In increasingly technologically sophisticated workspaces, it’s not unusual to see AI based tools and various new iterations of older tech. But what about virtual reality (VR)? Can technologies such as VR and augmented reality (AR) really make the workplace more productive, and does it have a place in training and education?
What is virtual reality?
VR is an environment entirely generated by a computer that can be experienced through a headset. The user will experience this generated reality as real, with objects and surroundings appearing ultra-realistic. This leads to a totally immersive, 360-degree experience.
Unlike AR, which overlays generated imagery on to the real-world surroundings, VR can only be experienced fully if the user’s visual and auditory senses are blocked off from the real world. This is why VR headsets tend to cover eyes and ears and are usually some forms of helmet.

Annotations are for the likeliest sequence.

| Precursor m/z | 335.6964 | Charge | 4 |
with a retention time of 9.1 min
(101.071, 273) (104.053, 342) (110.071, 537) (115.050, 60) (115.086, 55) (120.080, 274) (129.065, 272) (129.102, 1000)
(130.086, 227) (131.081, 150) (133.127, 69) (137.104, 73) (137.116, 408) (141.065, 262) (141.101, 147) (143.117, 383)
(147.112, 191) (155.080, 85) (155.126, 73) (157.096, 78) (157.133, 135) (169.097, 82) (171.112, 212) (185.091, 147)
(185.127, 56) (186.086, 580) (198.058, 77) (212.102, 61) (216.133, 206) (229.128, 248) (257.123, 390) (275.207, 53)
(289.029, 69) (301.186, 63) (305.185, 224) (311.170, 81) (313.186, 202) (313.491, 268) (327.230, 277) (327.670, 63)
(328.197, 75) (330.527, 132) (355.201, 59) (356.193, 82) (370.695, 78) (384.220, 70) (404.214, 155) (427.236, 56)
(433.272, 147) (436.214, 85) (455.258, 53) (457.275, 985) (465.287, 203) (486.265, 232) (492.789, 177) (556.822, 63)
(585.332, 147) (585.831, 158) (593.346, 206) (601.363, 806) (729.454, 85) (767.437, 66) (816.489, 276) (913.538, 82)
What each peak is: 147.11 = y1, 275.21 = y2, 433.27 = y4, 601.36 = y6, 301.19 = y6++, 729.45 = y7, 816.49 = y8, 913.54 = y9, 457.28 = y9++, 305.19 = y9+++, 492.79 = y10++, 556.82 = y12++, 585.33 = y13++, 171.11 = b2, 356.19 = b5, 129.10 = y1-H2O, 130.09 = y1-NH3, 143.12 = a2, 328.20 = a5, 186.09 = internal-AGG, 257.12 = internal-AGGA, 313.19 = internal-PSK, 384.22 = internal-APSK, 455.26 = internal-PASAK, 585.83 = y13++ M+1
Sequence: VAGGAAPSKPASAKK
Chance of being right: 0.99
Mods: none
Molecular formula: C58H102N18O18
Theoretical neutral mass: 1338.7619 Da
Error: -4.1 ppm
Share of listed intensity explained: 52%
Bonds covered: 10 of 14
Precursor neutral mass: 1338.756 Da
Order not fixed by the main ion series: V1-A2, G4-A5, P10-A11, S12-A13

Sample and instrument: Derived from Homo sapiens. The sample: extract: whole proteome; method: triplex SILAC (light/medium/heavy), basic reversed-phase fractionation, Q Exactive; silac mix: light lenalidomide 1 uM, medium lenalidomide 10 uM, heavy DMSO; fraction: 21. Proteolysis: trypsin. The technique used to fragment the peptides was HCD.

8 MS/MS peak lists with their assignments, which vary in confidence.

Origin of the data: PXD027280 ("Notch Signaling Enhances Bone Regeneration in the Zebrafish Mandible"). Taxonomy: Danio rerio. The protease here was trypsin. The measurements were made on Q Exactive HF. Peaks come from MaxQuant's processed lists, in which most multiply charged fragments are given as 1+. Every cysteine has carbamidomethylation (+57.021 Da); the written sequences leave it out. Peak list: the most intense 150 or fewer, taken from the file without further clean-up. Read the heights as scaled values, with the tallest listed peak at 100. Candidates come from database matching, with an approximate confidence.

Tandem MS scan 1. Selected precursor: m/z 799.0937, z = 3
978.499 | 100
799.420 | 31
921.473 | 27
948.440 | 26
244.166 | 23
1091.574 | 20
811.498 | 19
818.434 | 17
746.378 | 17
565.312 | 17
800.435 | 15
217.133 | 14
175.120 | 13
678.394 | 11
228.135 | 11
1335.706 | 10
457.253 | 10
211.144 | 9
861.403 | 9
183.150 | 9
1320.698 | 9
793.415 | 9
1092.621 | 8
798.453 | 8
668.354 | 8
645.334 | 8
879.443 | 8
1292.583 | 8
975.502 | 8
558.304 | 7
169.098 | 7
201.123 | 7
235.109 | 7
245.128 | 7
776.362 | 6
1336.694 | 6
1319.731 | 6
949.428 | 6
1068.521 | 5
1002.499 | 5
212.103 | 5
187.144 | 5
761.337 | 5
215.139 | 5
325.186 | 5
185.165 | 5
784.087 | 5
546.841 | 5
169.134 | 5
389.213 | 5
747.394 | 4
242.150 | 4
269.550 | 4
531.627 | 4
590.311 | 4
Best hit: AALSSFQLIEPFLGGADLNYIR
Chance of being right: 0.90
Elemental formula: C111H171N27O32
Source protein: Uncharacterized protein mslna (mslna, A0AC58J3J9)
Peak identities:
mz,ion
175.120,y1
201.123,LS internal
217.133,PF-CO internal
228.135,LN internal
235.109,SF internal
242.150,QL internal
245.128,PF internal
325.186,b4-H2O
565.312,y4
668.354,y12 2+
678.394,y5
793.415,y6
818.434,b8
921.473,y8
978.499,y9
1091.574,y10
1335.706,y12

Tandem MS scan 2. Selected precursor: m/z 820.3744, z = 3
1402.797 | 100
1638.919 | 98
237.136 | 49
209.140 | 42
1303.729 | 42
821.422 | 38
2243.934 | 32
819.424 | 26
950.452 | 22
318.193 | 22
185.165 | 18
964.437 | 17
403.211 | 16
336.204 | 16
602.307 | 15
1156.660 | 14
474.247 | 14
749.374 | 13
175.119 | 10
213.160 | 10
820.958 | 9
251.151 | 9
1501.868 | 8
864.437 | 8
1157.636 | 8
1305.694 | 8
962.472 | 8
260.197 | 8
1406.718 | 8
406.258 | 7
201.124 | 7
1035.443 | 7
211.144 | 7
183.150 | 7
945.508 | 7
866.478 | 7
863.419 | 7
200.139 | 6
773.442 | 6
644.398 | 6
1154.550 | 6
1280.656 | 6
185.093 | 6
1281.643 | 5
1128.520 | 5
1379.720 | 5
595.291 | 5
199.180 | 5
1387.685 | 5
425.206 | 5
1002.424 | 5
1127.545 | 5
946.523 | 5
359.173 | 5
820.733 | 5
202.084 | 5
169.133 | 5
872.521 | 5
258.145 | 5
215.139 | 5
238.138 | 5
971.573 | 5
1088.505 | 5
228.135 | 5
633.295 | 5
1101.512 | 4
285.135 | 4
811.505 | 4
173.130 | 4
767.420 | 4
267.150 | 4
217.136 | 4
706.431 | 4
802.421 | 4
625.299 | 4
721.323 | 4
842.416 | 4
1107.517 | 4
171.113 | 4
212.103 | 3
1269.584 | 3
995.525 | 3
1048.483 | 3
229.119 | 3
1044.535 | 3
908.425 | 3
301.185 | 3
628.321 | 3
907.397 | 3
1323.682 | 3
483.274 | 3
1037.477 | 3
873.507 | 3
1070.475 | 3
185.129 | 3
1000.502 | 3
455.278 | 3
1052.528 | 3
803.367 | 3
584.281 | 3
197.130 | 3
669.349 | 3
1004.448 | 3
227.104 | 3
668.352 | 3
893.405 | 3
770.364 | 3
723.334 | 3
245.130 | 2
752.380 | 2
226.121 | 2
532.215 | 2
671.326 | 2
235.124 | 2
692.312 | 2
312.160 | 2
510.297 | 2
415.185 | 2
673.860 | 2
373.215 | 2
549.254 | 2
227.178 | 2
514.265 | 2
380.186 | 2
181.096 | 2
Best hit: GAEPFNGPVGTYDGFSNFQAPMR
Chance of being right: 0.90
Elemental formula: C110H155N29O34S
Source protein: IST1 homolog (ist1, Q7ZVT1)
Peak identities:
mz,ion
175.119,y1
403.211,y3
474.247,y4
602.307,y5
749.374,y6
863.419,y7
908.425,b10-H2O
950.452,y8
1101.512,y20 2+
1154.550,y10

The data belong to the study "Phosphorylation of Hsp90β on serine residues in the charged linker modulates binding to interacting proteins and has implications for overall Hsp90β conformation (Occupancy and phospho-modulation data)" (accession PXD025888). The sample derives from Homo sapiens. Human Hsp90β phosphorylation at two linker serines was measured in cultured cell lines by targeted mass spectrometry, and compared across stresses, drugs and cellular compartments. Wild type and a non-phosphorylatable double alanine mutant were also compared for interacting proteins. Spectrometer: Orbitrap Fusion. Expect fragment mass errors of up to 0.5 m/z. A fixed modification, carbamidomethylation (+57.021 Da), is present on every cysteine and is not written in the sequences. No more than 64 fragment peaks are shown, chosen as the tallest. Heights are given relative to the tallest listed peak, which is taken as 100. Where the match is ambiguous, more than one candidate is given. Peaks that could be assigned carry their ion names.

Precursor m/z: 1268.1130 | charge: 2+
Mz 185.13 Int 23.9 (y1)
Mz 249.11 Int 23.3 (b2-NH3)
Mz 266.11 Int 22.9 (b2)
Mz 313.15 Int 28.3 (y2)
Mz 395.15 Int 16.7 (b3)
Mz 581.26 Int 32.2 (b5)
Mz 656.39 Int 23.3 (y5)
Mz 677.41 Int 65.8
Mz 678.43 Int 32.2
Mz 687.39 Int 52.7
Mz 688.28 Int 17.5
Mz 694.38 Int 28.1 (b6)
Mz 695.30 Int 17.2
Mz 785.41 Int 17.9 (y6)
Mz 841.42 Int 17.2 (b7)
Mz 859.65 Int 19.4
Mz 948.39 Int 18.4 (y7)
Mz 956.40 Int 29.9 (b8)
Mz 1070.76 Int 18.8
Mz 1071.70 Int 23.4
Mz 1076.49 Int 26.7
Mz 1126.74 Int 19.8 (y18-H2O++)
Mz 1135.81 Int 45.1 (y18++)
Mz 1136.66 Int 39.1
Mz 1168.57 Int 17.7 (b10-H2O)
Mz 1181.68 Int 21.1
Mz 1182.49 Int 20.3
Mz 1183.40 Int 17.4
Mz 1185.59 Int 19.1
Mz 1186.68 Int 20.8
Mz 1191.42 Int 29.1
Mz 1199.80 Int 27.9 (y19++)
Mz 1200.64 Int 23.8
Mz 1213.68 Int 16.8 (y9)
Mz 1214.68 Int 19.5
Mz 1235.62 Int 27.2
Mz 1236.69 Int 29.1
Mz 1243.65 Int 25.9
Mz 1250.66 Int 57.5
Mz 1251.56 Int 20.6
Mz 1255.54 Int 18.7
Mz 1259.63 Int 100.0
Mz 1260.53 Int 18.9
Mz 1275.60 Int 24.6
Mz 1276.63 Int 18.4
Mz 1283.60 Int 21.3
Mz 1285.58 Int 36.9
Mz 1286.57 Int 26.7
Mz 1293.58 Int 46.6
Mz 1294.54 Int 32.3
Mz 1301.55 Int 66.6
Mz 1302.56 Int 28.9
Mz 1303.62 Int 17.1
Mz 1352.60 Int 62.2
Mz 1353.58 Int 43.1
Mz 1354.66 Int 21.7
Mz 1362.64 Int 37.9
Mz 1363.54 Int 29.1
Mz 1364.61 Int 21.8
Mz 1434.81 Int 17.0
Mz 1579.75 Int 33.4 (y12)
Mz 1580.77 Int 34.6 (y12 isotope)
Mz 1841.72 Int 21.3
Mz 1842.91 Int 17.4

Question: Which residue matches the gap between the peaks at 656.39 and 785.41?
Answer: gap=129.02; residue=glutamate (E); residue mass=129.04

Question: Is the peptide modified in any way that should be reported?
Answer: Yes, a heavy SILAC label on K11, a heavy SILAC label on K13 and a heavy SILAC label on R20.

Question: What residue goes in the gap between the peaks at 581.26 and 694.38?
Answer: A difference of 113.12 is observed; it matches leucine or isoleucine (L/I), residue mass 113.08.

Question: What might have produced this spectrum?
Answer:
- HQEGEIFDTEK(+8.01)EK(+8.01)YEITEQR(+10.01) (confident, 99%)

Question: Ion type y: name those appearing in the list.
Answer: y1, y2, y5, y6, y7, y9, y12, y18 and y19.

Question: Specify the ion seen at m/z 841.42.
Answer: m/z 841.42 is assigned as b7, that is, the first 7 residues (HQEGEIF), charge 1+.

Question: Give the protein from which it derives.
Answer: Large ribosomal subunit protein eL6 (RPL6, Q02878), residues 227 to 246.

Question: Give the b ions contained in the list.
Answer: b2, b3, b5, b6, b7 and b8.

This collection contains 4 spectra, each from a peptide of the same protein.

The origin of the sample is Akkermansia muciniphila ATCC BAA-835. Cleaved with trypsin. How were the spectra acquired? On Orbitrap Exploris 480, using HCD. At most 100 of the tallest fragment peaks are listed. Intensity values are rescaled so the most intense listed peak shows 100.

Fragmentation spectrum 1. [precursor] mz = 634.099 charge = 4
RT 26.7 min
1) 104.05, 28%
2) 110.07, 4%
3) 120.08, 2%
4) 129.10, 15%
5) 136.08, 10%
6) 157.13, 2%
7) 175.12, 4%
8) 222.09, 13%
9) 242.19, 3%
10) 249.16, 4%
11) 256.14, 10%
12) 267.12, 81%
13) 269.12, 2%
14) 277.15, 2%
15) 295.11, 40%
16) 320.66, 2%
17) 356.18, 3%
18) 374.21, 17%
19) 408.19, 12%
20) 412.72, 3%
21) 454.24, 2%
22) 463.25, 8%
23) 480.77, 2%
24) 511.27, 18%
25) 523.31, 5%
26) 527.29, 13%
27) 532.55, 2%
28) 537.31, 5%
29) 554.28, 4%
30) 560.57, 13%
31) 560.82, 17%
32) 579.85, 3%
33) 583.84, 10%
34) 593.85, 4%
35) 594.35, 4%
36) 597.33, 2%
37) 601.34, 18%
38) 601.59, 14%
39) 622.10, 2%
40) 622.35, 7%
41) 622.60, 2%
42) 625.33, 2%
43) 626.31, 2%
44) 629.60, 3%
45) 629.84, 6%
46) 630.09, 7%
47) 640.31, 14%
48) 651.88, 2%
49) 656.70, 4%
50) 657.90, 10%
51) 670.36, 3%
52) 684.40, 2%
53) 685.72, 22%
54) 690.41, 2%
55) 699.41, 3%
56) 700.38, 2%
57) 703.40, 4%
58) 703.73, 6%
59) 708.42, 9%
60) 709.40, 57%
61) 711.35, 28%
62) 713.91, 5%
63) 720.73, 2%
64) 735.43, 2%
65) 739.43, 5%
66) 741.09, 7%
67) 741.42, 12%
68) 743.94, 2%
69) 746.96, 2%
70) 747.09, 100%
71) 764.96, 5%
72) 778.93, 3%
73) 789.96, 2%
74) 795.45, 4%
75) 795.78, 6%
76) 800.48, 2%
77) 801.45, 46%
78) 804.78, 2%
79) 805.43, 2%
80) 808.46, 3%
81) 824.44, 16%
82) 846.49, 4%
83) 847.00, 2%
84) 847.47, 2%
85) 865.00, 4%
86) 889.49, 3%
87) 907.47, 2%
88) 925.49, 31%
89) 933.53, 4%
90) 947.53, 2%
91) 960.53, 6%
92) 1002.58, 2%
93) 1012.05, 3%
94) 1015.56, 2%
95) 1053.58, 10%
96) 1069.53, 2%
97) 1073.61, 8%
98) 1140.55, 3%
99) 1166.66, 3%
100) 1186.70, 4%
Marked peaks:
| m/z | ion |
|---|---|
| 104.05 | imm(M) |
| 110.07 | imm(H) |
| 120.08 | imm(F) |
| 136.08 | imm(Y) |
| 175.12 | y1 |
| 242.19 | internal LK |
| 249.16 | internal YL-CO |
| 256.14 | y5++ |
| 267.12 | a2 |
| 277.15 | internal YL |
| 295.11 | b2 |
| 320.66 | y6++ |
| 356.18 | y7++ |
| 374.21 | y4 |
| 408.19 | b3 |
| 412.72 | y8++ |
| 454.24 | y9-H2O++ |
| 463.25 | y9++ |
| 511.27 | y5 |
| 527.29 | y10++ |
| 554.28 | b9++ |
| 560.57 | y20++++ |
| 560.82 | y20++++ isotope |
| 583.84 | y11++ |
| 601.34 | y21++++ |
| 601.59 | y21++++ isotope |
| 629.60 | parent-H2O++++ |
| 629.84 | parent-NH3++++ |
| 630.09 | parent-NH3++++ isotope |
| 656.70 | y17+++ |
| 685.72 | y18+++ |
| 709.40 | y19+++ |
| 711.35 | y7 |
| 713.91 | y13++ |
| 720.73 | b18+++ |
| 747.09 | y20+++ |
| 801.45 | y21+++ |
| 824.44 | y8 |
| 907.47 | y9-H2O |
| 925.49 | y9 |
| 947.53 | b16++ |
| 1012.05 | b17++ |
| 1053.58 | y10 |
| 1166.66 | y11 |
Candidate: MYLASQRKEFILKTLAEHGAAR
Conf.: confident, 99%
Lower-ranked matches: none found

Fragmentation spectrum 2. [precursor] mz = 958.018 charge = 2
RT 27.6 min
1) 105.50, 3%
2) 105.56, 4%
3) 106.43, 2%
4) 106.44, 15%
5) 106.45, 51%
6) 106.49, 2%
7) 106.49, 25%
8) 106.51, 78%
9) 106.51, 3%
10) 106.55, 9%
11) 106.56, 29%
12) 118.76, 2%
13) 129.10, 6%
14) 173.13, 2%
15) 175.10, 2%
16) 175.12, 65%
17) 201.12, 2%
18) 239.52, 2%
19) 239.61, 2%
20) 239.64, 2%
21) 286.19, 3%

VR has been hovering on the fringes of video gaming for many years. In fact, one of the first VR devices was invented way back in the 1950s, in the form of the ‘Sensorama’. This involved a machine with a built-in seat that used smells, visuals and sounds to make the movie being played feel as real as possible.
Technology has come a long way since then and today VR allows gamers to be fully immersed within the gaming world. It has lots of other use cases too, from medical and surgical training to military usage and virtual meetings.
How does VR work?
The simulated experience given by VR uses 3D near eye displays and pose tracking to immerse the person into the world. While most VR systems need a headset as described earlier, it is possible to set up projected environments that use realistic sounds, images to simulate the VR world using several large screens.
The term ‘virtual reality; was coined in the late 1980s by Jaron Lanier who headed a company called VPL Research. This firm was responsible for some of the first VR hardware and for the VR used in the 1992 movie Lawnmower Man.